What we used to have to do was to pick our battles and only give students one or two things to think about when they are out there…. this leaves a lot gaps which takes a lot of time to fill.  This problem was then solved when we started using HeadZone helmets. These are comfortable helmets with speakers in so that we, as instructors, can talk the skiers through every step when they come to it.

69 year old Judy Myers being taught how to get in to the backwards step position using the head zone helmet and WBC shoe skis

We can now talk to the student in the water before their next ski pass about what they are doing wrong and how they need to correct it in detail and then walk them through each step with the use of the HeadZone helmet.  This new and innovating teaching technique is allowing our students to relax on the water due to not having to worry about remembering what the instructor was talking about and learn at an accelerated rate with reduced falls.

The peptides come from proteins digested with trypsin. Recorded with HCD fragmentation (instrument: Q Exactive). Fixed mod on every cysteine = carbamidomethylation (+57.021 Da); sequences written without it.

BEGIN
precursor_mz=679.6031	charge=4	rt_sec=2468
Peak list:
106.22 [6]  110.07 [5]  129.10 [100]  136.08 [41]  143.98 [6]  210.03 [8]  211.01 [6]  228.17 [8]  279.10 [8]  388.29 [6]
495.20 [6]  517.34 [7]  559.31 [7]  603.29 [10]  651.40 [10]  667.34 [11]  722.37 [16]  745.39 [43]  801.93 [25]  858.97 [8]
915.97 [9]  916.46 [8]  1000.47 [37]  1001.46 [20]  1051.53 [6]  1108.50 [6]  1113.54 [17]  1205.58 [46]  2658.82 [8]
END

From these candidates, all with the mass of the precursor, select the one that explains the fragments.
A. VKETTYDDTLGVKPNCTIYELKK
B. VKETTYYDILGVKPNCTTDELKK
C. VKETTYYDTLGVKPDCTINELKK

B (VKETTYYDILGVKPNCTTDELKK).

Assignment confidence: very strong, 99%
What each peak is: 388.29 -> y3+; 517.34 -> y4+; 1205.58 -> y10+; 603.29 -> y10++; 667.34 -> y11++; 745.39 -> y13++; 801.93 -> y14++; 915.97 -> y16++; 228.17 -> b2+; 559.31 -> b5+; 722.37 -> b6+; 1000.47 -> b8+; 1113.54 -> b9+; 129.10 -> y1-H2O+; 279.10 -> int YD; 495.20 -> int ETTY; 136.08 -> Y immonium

We have been getting amazing results in the past couple of years from using these helmets and if you haven’t tried one yet then come on down to the school and see how fast you can progress with the help of the WBC and HeadZones.

Written by

David Small

Small’z

Winter Haven lock opens which gives the WBC 24 lakes to choose from…

Saturday, March 10th, 2012

The World Barefoot Center runs the biggest and best Barefoot Waterski school in the water ski capital of the world…… Winter Haven, Florida. The ski school primarily runs on Lake Conine, Rochelle, Smart and Haines but with Lane Bowers staying on the south lakes of Winter Haven and Paul MacDonald of Ron Scarpa Watersports going out of business this has opened up more lakes for us to use. The city of Winter Haven has 45 fresh water lakes with 24 of them connected together by canals for very easy access between the chain of lakes. As the WBC is located on the chain of lakes there is no trailer needed and we now have access to the full 24 lakes with the help of the new lock system that has been built.